Mind-controlled suit aims to make wheelchairs obsolete

A Brazilian neuroengineer at Duke is hoping to show off the robotic exoskeleton at the opening of the World Cup


Sarah Gray
April 2, 2014 8:18PM (UTC)

Miguel Nicolelis, a neuroengineer at Duke University, is developing technology to help those whose legs are paralyzed walk again. The first demonstration, in front of millions of spectators, could be as soon as the opening of the World Cup in Brazil.

Nicolelis, who was born and educated in Brazil, moved to the United States to do is postdoctorate at Hahnemann University in Pennsylvania. He is currently a professor at Duke in North Carolina. According to Science Careers Magazine, which is part of the journal Science:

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"In 2003, Nicolelis's Duke lab gained international attention by showing that monkeys could move robot arms with just their thoughts, feeding electrical impulses from their brains into a computer linked to robotic arms."

These brain-created electrical impulses are now the basis of Nicolelis's latest research: a mind-controlled robotic suit designed for the paraplegic. The exoskeleton is powered by hydraulics and made with lightweight metals.

Once strapped in a paraplegic person can use the machine to walk -- the robotic supports acting in place of leg muscles. An attached cap picks up brain waves and transmits them to a computer held in the suit's backpack. The computer decodes the message and tells the hydraulics to move. Sensors in the foot plates send signals to a vibration device, which is attached to the wearer's shirt. The vibration device tricks the brain into thinking that the signal came from the foot -- not the robotic plate.

Nicolelis was not alone in creating this suit; it is part of a project called Walk Again. According to the Guardian:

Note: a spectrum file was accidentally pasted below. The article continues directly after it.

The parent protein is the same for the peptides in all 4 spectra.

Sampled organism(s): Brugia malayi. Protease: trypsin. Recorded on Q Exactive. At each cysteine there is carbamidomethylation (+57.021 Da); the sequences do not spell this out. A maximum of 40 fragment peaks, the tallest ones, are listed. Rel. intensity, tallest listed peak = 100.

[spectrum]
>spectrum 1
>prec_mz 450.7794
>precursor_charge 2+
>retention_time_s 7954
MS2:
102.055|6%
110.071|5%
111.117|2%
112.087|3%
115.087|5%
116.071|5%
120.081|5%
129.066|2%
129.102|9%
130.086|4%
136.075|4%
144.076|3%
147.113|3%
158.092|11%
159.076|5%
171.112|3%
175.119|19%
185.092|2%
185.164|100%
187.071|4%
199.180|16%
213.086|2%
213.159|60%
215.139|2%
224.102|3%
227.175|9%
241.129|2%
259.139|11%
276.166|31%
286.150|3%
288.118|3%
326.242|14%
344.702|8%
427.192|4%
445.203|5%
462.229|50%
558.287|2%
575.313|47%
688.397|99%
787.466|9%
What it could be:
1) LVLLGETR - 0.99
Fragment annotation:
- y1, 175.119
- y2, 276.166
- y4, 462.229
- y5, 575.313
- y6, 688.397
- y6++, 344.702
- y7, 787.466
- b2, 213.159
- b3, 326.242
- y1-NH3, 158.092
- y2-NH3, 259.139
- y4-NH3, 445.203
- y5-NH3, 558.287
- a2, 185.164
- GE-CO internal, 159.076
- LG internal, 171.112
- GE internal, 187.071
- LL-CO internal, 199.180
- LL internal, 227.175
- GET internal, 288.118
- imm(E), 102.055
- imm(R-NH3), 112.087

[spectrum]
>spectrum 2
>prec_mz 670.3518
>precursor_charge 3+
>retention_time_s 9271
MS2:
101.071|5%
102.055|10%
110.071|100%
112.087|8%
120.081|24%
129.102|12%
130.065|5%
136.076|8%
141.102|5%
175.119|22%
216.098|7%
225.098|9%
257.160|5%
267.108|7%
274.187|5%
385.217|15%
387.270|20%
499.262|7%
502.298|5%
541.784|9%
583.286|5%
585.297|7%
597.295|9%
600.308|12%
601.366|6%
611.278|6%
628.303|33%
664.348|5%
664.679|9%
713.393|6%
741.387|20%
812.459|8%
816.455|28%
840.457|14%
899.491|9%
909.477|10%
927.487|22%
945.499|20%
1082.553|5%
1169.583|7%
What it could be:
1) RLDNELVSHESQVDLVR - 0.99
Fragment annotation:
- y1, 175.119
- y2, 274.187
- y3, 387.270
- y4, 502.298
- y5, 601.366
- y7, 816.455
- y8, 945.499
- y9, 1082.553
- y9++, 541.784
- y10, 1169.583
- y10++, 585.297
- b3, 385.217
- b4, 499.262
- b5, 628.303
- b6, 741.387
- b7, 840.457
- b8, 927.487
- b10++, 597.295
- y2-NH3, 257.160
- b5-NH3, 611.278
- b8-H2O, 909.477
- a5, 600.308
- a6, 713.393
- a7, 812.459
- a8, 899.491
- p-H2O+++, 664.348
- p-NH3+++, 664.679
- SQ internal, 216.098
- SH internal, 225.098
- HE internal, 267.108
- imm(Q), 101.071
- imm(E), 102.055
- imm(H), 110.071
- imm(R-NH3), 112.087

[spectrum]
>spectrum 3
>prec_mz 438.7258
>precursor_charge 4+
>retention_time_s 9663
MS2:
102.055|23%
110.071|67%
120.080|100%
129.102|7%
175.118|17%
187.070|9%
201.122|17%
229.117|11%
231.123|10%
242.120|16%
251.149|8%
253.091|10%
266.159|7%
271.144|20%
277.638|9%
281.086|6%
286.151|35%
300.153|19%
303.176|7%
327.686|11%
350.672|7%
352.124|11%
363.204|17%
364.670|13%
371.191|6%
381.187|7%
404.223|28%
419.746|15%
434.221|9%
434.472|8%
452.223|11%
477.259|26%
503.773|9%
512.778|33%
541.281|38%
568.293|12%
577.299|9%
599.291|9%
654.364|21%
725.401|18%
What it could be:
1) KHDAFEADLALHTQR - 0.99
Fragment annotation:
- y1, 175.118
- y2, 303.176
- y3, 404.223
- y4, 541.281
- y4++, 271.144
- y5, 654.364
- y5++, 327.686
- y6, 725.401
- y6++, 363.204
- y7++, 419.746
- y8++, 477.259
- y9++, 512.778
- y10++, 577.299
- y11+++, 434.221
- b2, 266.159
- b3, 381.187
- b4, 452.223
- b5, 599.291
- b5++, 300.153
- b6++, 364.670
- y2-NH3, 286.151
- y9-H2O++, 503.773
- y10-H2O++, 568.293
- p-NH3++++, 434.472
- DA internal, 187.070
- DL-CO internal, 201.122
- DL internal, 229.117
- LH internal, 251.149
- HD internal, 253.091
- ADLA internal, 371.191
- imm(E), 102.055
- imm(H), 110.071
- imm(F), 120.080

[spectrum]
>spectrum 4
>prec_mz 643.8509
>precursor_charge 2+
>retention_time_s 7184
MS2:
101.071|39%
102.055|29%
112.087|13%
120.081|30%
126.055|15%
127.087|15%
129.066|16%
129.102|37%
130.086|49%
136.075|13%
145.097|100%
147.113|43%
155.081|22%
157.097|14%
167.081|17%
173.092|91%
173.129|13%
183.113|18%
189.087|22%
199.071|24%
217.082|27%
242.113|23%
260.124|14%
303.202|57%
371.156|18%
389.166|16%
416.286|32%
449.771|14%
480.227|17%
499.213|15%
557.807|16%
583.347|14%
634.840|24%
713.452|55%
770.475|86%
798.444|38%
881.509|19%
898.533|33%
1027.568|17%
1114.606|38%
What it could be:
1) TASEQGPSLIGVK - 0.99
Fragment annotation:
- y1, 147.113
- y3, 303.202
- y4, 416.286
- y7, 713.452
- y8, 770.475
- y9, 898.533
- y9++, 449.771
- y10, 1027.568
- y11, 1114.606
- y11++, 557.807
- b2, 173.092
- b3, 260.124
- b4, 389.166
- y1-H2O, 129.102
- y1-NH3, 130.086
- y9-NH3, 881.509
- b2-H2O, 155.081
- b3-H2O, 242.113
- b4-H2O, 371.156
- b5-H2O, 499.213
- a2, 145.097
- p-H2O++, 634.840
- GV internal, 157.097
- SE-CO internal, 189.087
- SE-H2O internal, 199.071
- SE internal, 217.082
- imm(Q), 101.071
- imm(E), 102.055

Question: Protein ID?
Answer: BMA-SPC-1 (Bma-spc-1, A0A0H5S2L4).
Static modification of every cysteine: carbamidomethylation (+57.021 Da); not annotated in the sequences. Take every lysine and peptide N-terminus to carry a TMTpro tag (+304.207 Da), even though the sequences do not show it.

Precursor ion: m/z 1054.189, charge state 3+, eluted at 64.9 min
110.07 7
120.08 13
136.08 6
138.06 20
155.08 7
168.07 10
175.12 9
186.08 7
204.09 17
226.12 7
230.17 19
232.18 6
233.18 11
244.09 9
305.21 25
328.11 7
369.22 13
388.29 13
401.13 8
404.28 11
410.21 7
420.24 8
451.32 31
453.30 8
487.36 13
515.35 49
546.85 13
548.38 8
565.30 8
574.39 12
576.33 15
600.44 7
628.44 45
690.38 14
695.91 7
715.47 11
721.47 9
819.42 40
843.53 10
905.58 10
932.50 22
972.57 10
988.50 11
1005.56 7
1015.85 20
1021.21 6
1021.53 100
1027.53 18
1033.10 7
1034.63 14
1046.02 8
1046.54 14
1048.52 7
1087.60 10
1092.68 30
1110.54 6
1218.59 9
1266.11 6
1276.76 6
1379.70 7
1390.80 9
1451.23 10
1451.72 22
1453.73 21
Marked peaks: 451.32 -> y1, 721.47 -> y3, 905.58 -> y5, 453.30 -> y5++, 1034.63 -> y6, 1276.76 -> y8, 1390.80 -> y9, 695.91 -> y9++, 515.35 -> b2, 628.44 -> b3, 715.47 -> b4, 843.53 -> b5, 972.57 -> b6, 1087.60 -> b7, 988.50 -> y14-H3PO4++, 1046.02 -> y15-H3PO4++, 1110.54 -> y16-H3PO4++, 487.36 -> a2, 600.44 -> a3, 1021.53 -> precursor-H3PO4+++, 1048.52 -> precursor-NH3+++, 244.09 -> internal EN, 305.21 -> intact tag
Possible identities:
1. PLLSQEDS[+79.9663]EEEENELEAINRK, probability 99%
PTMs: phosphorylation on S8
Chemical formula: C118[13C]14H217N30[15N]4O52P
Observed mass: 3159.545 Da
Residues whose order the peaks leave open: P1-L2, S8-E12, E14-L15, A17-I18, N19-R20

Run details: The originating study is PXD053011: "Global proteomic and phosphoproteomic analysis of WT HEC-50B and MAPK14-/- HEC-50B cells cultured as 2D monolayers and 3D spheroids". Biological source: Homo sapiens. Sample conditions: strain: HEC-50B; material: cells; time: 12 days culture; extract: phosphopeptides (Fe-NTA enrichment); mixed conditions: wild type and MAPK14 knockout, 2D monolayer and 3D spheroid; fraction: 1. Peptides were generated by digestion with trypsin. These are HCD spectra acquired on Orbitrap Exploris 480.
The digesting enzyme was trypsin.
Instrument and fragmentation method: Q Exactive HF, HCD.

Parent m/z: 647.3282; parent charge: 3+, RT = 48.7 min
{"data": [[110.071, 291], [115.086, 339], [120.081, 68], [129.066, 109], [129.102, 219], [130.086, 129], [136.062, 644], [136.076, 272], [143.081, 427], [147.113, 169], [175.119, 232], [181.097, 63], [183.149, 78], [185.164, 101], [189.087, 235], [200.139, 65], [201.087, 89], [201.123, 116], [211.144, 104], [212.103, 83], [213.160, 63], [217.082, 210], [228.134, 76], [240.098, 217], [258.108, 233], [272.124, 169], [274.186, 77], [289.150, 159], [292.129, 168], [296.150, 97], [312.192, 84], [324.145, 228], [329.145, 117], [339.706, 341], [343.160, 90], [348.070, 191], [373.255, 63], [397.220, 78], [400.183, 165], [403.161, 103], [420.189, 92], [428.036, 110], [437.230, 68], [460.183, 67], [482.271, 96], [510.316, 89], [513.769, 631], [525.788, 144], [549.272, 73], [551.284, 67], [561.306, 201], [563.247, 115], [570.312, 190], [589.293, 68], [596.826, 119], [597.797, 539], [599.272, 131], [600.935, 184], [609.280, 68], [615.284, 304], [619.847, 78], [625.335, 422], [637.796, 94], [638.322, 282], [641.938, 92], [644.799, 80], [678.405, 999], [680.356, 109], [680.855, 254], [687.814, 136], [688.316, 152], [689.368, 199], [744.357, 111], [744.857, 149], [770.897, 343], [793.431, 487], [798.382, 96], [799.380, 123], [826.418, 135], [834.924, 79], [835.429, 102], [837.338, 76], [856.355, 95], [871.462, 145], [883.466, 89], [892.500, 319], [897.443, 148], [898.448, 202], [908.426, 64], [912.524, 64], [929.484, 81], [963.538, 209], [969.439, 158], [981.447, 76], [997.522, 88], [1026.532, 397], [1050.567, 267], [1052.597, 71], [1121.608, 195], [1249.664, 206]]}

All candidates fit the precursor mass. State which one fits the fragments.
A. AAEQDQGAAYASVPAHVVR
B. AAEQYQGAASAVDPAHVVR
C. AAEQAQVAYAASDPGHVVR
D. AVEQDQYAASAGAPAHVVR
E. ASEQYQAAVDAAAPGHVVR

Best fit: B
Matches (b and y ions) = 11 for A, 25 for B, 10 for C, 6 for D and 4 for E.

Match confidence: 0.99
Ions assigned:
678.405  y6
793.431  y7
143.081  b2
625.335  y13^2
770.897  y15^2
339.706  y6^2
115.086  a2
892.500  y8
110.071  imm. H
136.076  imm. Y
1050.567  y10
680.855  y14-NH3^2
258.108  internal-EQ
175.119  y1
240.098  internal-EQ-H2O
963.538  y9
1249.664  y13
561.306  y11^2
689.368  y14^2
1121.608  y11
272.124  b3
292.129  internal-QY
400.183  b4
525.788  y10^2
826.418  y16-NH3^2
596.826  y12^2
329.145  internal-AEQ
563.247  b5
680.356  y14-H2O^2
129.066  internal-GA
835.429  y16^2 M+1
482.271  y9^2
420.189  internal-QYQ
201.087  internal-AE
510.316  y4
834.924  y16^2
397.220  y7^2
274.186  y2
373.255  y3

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"The robotics work was coordinated by Gordon Cheng at the Technical University in Munich, and French researchers built the exoskeleton. Nicolelis's team focused on ways to read people's brain waves, and use those signals to control robotic limbs."

The suit is currently being tested in Sao Paulo, Brazil. Three of the nine men and women (ages 20 - 40) will be selected to attend the opening game of the World Cup and one will perform the opening kick!

This is not the first time that Nicolelis has given back to his native Brazil. In 2005 he opened the International Institute of Neuroscience of Natal, in Natal, Brazil. It has state of the art research facilities, a science school and health clinic.

The months of preparation before the June 12 kickoff can be monitored on the project's Facebook page. A video of what the technology aims to do can be watched below.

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h/t the Guardian, Science Careers Magazine


Sarah Gray

Sarah Gray is an assistant editor at Salon, focusing on innovation. Follow @sarahhhgray or email sgray@salon.com.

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Related Topics ------------------------------------------

Brazil Neuroscience Paraplegic Science Technology Video World Cup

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